For so-called bulking material we used locally available coarse sawdust (half-rotted).  We filled the lower half of the bin, and threw in some finished compost to inoculate it.  The composting microbes need the right balance of carbonaceous and nitrogenous organic matter in order to do their jobs (live, eat, be fruitful and multiply.)  Pee and poo are too high in nitrogen, sawdust is a high-carbon material.  

The bin is vented with a 5W muffin fan.  So far there is no odor.  The fan needs to run anyway so that the microbes in the pile can breathe.  I threw a bucket of kitchen compost in there yesterday.  

At this point your Correspondent feels compelled to touch again upon the subject of Why Anyone Would Bother With A Composting Toilet. In a word, food. Here on the Hunt Utilities Group campus we are no longer willing to rely entirely on the grocery store, and the industrialized agriculture that supplies it, which is quite dependent on artificial fertilizer made from natural gas, as I explained in a previous post. We want to be able to grow at least some of our own food. Trouble is, our soil is pretty much no good. Any of you living in a suburban development built in the last forty? sixty? years are probably in the same boat - about that time developers took to scraping off most of the topsoil and selling it, leaving only a couple of inches. Therefore, we could use some fertilizer, and we don't want it to come from fossil fuel.  Under the current system, even crucial mineral nutrients that could be recycled are being treated like fossil resources.  Google "peak phosphorous", if you will.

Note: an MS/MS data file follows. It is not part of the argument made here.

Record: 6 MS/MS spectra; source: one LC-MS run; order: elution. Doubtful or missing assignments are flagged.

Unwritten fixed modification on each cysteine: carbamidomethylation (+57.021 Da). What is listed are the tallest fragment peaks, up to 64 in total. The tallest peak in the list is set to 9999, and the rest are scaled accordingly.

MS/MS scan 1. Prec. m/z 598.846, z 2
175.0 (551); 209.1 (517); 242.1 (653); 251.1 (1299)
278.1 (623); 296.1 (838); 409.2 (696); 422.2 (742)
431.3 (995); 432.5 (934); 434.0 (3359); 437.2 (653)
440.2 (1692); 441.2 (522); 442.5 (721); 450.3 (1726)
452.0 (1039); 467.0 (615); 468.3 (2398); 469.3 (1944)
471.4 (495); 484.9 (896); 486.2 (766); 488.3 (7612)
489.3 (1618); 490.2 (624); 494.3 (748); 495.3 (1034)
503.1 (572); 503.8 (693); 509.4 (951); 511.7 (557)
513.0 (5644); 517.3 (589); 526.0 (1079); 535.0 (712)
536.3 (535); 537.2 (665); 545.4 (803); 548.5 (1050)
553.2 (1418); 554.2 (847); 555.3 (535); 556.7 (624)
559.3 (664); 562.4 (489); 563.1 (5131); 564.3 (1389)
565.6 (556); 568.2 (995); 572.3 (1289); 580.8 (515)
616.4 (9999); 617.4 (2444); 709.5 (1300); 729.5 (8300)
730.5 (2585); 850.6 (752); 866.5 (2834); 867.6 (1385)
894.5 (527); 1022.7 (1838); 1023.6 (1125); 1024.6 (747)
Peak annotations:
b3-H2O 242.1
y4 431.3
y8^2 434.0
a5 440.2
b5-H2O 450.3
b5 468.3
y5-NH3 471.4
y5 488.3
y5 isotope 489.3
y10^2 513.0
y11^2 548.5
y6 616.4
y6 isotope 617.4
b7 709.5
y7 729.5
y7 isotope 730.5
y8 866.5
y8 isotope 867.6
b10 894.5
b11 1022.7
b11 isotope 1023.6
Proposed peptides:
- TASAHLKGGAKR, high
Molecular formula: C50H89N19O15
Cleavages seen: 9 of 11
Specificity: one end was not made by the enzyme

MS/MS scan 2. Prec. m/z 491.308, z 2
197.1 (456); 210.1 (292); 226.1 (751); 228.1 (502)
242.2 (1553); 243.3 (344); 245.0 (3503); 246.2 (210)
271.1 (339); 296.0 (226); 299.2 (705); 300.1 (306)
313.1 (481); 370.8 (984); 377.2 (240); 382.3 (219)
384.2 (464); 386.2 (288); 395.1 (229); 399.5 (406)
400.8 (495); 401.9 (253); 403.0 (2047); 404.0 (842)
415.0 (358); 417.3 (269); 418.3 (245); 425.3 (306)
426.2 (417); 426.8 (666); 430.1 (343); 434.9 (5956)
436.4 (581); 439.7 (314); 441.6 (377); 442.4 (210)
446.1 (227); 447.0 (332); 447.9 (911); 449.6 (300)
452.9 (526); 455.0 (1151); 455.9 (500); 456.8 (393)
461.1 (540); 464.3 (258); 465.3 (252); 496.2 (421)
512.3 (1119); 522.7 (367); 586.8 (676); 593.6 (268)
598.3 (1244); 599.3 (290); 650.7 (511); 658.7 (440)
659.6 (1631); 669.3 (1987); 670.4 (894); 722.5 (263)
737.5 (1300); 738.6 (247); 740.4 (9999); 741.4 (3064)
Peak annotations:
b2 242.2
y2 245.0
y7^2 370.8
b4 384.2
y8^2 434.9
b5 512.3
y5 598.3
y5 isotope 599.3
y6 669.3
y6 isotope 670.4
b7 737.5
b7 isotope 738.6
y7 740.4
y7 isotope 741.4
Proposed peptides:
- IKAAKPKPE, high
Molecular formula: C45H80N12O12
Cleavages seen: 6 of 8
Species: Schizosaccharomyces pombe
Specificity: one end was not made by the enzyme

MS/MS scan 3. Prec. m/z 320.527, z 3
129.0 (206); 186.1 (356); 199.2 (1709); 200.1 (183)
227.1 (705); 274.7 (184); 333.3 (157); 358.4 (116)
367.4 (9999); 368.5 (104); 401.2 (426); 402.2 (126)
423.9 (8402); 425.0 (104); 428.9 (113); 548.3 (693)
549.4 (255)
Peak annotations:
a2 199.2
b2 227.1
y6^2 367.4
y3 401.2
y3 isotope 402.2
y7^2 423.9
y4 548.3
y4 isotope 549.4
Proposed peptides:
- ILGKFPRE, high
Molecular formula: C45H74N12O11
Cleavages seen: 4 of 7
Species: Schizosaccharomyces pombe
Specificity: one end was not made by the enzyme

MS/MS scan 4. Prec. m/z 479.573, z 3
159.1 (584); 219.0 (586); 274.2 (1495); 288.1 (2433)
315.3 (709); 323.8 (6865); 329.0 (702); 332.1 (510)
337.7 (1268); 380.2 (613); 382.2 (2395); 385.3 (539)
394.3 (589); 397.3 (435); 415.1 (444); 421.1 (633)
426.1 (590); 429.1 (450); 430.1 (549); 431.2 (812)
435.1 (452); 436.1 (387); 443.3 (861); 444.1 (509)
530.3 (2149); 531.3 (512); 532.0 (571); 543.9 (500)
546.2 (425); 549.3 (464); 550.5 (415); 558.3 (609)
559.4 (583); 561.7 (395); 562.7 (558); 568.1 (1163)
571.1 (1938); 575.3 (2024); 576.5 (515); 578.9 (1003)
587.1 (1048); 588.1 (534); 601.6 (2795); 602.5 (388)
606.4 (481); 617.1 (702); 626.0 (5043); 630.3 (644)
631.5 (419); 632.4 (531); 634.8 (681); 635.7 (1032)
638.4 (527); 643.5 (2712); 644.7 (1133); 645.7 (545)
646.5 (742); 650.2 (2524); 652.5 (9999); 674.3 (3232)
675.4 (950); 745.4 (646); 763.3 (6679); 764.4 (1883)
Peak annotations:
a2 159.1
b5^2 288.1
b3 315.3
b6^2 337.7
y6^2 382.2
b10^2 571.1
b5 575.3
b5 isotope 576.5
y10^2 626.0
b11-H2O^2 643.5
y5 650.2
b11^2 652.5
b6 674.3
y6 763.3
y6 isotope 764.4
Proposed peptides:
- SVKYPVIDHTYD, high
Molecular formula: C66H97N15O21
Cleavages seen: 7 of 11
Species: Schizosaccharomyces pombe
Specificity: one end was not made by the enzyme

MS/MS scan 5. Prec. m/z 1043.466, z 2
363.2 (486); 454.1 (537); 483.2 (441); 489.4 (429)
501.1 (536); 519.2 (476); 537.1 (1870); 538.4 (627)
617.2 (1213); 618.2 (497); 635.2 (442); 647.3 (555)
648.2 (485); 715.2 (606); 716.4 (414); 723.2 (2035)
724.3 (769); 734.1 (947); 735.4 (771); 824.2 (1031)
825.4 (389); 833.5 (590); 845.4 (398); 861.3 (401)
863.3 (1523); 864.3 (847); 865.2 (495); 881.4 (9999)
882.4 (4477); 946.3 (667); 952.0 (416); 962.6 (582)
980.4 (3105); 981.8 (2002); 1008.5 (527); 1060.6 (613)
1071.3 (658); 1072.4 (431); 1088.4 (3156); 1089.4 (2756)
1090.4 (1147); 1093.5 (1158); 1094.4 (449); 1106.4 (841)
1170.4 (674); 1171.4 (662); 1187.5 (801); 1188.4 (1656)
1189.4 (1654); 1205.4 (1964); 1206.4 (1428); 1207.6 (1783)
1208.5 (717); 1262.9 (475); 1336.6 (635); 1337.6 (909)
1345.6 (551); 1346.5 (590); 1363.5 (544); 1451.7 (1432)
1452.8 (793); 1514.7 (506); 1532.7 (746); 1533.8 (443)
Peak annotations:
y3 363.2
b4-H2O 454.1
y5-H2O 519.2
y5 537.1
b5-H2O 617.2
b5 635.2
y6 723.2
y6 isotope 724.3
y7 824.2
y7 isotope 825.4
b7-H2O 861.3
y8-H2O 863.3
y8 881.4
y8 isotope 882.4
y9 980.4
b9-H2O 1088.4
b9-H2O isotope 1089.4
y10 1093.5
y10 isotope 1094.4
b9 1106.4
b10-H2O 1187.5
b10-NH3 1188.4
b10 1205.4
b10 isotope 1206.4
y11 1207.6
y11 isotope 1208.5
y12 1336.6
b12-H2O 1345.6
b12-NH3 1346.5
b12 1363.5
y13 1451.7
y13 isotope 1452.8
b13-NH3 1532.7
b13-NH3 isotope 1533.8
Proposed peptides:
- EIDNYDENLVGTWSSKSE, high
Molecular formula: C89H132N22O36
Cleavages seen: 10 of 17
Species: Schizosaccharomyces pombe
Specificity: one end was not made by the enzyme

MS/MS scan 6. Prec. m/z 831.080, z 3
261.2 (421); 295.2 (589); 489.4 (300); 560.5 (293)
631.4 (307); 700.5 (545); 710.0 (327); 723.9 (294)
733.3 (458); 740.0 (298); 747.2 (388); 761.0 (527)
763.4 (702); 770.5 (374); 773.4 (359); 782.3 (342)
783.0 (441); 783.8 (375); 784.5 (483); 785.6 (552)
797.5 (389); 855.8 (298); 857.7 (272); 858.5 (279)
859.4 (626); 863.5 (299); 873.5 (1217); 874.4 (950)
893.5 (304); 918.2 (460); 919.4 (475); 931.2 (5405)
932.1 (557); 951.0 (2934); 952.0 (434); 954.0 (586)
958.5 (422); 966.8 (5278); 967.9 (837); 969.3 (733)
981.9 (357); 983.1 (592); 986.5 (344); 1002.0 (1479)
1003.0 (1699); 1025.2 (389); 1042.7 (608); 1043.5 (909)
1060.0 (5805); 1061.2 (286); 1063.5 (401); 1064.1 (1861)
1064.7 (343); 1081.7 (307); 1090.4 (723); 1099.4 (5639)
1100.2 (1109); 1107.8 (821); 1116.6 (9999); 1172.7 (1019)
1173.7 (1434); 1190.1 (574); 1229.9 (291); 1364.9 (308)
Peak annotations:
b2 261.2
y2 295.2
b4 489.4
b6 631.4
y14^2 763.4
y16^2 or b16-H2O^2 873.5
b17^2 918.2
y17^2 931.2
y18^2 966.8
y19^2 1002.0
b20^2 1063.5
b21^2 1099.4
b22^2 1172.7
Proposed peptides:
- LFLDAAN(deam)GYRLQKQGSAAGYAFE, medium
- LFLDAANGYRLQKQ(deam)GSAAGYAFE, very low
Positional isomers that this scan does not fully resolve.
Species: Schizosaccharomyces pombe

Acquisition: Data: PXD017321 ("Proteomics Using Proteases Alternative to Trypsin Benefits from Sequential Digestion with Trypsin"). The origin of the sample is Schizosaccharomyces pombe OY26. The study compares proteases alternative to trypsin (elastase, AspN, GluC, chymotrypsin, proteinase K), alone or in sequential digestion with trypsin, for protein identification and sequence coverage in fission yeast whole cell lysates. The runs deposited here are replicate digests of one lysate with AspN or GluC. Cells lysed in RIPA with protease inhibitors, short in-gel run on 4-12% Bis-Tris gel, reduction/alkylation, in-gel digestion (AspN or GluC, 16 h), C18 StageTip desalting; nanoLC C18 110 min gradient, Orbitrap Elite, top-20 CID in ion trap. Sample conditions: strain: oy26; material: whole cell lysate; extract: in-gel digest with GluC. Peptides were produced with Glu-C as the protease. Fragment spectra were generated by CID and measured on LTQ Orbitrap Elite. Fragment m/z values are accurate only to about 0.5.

The good news is, the makings of pretty good fertilizer come out of your butt. And uh, whizzer. The bad news is, it "needs some work." When fresh "it" is nummy food for various Microbes, most of which are Good, but some of which are Bad, that is, disease-causing. To fix this problem, it must be fed to Good, Air-Breathing Microbes until there is nothing left in it that any pathogenic microbe might want, then it is (almost) safe and ready for fertilizing plants. Municipal sewage treatment, septic systems, and composting all involve this reduction of "it" by Good Microbes. Only composting keeps the plant nutrients close at hand, in accordance with the permaculture principle of "catch and store". Consult actual experts for details, your Correspondent is an electrical engineer and has only glanced at the jacket notes on the Cartoon History of Biological Oxygen Demand For Dummies Kids.

According to Pigpen, the compost needs to "finish" by sitting outside a couple of months.  (The design of the Phoenix is such that the solid material, mostly the bulking, is stratified but the "liquid" recirculates to keep the pile from drying out.)  Most authorities caution against using it directly on annual food plants, but okay for orchards and cover crops or mulch crops.